would not send them back to deliver them from the Romans.

    (V. 35), "...and where I am, thither ye cannot come."

First of all this means that they would be here on earth and

that Jesus would at that time be in heaven and that they

would not be able to go up there and find Him.  But there is

a meaning which much more sombre than that.  It would not be

long until these very people who now sought to end the life

of Jesus would come to the end of their own lifes and they

would go out into eternity.  They were counting on going to

heaven when they die, but they would not be able to go


    They would not be able to go there because they had

rejected the Christ who could save them from their sins.

They would not be able to go to heaven where Jesus is.  That

means that they would go into the fires of hell and spend

eternity in the fires of hell.  They could not go where

Jesus is.

    Neither can any man go where Jesus is who rejects Jesus

as the Christ and as his Savior.  Any man who will repent of

his sins during this lifetime and trust in Jesus Christ to

be his Savior can find Jesus Christ and he will go to heaven

when he dies, but any man who will not repent and trust

Jesus will never make it to heaven.  Instead, he will spend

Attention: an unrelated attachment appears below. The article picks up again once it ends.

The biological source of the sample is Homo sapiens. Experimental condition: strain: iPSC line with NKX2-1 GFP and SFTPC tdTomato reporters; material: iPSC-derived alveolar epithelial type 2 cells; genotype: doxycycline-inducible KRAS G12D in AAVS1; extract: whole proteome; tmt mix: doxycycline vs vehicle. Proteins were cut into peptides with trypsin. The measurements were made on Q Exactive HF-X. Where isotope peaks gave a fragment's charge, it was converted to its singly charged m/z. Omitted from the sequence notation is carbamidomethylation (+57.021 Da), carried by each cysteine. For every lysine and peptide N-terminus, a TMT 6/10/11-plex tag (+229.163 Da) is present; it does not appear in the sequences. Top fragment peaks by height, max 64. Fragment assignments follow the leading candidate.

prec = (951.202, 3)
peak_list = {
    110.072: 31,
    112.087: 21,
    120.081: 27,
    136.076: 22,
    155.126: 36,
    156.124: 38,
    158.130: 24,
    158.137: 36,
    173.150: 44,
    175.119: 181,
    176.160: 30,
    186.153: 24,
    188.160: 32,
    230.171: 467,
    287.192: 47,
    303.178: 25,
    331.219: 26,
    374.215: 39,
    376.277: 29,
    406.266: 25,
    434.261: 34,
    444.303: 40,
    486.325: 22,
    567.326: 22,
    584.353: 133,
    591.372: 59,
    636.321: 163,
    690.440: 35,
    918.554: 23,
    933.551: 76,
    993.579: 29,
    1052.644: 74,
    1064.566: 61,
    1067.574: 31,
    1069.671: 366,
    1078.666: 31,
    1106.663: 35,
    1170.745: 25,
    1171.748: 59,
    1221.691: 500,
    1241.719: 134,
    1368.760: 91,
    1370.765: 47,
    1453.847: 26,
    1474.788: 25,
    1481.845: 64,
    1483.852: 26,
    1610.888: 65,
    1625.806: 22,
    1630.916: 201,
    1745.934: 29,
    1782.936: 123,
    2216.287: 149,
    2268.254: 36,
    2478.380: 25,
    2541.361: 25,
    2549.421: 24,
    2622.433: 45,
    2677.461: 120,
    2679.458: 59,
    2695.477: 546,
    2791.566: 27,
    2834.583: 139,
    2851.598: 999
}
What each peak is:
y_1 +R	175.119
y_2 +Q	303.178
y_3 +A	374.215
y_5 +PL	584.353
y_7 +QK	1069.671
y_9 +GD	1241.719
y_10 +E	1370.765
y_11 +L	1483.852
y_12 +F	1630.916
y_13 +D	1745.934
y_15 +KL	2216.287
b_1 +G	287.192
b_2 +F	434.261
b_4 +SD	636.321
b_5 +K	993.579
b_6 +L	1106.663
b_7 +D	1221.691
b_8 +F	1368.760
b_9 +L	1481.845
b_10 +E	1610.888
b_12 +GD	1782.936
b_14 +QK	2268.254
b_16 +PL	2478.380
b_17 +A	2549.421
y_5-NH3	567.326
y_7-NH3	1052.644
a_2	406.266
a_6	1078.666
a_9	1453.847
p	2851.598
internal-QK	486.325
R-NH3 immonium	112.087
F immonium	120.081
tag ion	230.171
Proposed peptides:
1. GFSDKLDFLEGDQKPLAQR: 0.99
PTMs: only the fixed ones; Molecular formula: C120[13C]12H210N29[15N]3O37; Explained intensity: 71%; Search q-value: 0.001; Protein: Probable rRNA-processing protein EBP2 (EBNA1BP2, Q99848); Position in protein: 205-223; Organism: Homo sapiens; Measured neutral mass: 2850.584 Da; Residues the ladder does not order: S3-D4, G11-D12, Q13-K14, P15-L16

eternity in the torments of hell.  In John 14:6 Jesus said,

"...no man cometh to the Father but by me."   In John 3:18

Jesus said, "He that believeth on him is not condemned: but

he that believeth not is condemned already, because he hath

not believed in the name of the only begotten Son of God."

    The Jewish leaders totally misunderstood what Jesus was

talking about.  They thought He was saying that He would

leave the land of Canaan and go off into foreign lands.  V.

35-36, "Then said the Jews among themselves, Whither will he

go, that we shall not find him? will he go unto the

dispersed among the Gentiles, an teach the Gentiles?  What

manner of saying is this that he said, Ye shall seek me, and

shall not find me: and where I am, thither ye cannot come?"


V.  What The Bible promises those who believe in Jesus


    Jesus, Himself, promised that He will come again and

receive them to Himself so that they will be where He is,

John 14:3.  In I Thessalonians 4:16-17 the Bible renews the

promise that He will come for the believers and pledges that

they will ever be with the Lord.




    One who will not be saved is no better off than one who

cannot be saved.